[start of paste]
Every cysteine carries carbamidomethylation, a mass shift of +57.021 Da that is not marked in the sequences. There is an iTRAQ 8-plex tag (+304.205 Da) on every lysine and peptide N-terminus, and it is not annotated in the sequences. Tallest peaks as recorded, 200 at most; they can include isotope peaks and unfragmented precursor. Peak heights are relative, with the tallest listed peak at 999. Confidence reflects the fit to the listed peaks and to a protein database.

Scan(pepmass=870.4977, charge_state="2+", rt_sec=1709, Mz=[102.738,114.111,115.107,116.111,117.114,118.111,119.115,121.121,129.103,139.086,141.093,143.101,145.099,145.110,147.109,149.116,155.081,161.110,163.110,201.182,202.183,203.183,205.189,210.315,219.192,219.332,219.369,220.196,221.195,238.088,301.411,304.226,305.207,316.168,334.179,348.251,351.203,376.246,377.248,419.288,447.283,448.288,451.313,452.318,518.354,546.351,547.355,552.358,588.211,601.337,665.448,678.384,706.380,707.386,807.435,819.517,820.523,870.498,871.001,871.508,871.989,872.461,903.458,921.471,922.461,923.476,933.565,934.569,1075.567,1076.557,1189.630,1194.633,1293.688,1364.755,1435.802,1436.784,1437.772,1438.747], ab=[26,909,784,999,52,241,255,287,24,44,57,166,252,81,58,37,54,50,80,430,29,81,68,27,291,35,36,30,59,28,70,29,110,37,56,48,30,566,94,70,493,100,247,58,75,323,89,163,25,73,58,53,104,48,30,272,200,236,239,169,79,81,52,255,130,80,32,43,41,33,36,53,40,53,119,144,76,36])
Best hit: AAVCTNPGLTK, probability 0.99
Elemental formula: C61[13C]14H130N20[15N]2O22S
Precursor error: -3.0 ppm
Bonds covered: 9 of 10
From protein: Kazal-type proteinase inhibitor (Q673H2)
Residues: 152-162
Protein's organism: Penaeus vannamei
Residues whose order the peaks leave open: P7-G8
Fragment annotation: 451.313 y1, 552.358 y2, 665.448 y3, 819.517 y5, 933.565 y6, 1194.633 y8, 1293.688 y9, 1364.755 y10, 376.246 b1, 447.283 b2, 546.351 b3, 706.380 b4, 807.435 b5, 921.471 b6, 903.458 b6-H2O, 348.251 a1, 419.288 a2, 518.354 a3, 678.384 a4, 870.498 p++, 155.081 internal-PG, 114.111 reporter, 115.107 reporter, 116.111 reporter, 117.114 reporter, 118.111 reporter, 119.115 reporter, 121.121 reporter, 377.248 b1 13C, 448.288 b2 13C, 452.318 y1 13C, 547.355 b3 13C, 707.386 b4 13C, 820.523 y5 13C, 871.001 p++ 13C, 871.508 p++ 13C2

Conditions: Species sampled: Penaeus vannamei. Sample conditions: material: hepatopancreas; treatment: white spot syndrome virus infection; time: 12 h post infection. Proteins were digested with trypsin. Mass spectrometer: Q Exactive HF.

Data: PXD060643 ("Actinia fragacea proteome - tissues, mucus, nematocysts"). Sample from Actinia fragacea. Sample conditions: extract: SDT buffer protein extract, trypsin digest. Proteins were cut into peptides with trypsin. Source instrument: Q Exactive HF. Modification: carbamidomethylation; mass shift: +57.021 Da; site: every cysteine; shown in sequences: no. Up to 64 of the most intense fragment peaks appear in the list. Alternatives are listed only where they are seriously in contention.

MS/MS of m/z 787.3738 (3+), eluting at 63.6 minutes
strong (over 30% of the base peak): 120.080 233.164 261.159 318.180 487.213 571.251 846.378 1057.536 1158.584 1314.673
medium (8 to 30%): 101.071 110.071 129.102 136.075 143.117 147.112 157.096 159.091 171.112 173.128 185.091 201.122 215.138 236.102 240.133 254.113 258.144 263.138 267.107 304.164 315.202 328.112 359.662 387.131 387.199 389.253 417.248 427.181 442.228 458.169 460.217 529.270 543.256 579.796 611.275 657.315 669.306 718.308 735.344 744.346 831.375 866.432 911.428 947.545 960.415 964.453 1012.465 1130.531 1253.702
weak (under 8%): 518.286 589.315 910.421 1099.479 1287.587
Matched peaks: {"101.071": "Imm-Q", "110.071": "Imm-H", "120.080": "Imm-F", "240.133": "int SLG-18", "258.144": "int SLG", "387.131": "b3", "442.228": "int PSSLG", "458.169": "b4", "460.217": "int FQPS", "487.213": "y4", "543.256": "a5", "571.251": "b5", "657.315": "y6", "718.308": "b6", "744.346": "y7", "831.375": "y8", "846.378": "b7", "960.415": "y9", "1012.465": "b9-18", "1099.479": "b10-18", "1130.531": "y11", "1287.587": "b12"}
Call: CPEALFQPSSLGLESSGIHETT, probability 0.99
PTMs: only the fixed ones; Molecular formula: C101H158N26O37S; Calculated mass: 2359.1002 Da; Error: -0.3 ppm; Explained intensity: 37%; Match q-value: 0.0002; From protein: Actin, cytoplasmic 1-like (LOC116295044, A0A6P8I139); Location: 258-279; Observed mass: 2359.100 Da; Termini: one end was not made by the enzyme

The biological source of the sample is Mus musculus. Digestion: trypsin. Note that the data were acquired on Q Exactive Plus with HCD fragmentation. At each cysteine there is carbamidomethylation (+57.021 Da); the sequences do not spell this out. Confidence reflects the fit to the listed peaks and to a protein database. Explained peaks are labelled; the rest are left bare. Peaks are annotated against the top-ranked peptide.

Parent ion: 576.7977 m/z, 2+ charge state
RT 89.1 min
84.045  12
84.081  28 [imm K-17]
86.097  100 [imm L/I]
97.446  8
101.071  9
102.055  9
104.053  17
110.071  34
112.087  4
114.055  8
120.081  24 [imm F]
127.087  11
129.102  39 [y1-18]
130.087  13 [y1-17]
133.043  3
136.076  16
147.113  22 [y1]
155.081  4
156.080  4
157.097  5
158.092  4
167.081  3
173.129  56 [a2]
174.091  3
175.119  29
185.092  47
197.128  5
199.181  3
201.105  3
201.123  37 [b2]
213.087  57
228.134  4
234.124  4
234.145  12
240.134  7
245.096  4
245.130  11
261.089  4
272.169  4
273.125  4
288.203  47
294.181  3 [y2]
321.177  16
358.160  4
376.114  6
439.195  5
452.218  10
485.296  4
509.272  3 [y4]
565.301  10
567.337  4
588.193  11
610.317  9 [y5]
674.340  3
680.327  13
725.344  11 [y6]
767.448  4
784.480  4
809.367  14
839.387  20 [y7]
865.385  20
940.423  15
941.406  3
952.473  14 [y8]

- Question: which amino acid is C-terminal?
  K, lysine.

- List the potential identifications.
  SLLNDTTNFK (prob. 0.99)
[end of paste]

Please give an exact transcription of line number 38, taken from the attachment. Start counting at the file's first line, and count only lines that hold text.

133.043  3